Catechol-O-Methyltransferase (COMT) Inhibitors. Drugs for the treatment of PD include inhibitors of the enzyme COMT, which, together with MAO, metabolizes levodopa and DA. COMT transfers a methyl group from the donor S-adenosyl-L-methionine, producing the pharmacologically inactive compounds 3-O-methyl DOPA (from levodopa) and 3-methoxytyramine (from DA; Figure 22–5). When levodopa is administered orally, nearly 99% of the drug is metabolized and does not reach the brain. Most is converted by aromatic l-amino acid decarboxylase (AADC) to DA, which causes nausea and hypotension. Addition of an AADC inhibitor such as carbidopa reduces the formation of DA but increases the fraction of levodopa that is methylated by COMT. The principal therapeutic action of the COMT inhibitors is to block this peripheral conversion of levodopa to 3-O-methyl DOPA, increasing both the plasma t1/2 of levodopa as well as the fraction of each dose that reaches the CNS.
Two COMT inhibitors presently are available for this use in the United States, tolcapone (tasmar) and entacapone (comtan). In double-blind clinical trials, both agents significantly reduced the "wearing off" symptoms in patients treated with levodopa/carbidopa (Parkinson Study Group, 1997). The two drugs differ only in their pharmacokinetic properties and adverse effects: tolcapone has a relatively long duration of action, allowing for administration two to three times a day, and appears to act by both central and peripheral inhibition of COMT. Entacapone has a short duration of action (2 hours) and usually is administered simultaneously with each dose of levodopa/carbidopa. The action of entacapone is attributable principally to peripheral inhibition of COMT. The common adverse effects of these agents are similar to those of levodopa/carbidopa alone and include nausea, orthostatic hypotension, vivid dreams, confusion, and hallucinations. An important adverse effect associated with tolcapone is hepatotoxicity. Up to 2% of the patients treated have increased serum alanine aminotransferase and aspartate transaminase; and at least three fatal cases of fulminant hepatic failure in patients taking tolcapone have been observed, leading to addition of a black box warning to the label. At present, tolcapone should be used only in patients who have not responded to other therapies and with appropriate monitoring for hepatic injury. Entacapone has not been associated with hepatotoxicity and requires no special monitoring. Entacapone also is available in fixed-dose combinations with levodopa/carbidopa (stalevo).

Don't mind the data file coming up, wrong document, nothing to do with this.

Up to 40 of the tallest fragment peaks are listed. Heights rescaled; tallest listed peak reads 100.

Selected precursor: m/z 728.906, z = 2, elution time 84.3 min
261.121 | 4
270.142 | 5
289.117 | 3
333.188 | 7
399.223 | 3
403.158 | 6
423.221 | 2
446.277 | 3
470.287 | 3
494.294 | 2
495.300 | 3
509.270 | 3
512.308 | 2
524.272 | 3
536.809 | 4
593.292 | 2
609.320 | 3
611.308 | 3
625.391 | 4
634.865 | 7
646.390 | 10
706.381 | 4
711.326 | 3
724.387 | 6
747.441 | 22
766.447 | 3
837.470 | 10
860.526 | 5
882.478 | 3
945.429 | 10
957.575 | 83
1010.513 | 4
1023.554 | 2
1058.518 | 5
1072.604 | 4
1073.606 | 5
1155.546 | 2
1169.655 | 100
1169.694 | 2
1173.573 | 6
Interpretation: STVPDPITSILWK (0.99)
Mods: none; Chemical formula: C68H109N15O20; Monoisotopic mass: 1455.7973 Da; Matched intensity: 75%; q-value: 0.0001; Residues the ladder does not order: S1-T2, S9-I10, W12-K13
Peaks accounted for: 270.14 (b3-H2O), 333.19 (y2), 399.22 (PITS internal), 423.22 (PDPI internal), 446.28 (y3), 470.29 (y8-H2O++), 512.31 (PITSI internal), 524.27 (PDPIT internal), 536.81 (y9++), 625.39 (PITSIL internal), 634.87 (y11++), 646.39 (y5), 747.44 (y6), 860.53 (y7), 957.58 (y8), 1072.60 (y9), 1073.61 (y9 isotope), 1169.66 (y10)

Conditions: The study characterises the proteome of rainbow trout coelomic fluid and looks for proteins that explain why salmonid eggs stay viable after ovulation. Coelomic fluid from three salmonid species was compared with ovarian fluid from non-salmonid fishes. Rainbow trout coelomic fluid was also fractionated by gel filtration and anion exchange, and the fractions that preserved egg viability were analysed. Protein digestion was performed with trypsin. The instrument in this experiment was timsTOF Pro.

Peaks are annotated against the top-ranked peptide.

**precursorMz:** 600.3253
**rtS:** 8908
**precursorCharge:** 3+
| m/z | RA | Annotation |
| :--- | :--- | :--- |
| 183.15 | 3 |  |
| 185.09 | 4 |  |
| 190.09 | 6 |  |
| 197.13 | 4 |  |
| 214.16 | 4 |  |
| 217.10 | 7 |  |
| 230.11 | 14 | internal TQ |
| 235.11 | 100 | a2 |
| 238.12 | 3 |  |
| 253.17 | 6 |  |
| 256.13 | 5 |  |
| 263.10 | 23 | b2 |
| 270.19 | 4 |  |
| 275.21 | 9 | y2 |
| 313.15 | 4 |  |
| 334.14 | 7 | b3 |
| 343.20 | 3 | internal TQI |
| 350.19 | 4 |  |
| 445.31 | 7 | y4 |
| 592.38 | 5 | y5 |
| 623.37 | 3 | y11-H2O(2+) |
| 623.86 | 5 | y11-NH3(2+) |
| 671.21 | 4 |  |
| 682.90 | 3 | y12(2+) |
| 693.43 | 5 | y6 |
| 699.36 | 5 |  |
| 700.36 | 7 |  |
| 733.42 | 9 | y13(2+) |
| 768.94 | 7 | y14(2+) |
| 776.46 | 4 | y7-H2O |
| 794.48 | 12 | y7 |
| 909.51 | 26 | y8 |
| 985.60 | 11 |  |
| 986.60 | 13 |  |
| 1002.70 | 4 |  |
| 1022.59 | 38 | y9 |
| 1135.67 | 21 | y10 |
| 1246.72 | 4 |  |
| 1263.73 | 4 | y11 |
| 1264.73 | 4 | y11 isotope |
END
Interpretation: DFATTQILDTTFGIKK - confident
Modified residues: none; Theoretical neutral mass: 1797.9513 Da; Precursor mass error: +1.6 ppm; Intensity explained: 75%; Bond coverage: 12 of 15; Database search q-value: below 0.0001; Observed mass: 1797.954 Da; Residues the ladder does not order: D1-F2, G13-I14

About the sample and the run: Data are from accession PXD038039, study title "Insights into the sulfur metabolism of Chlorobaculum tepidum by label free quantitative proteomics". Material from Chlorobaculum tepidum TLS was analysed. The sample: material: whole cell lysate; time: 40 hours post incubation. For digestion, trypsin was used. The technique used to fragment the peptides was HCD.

Selective MAO-B Inhibitors. Two isoenzymes of MAO oxidize monoamines. While both isoenzymes (MAO-A and MAO-B) are present in the periphery and inactivate monoamines of intestinal origin, the isoenzyme MAO-B is the predominant form in the striatum and is responsible for most of the oxidative metabolism of DA in the brain. Two selective MAO-B inhibitors are used for the treatment of PD: selegiline (eldepryl, emsam, zelapar) and rasagiline (azilect). When used at recommended doses, these agents selectively inactivate MAO-B through irreversible inhibition of the enzyme (Elmer and Bertoni, 2008). Both agents exert modest beneficial effects on the symptoms of PD. The basis of this efficacy is presumed to be the inhibition of breakdown of DA in the striatum. Unlike nonspecific inhibitors of MAO (such as phenelzine, tranylcypromine, and isocarboxazid), selective MAO-B inhibitors do not substantially inhibit the peripheral metabolism of catecholamines and can be taken safely with levodopa. These agents also do not exhibit the "cheese effect," the potentially lethal potentiation of catecholamine action observed when patients on nonspecific MAO inhibitors ingest indirectly acting sympathomimetic amines such as the tyramine found in certain cheeses and wine.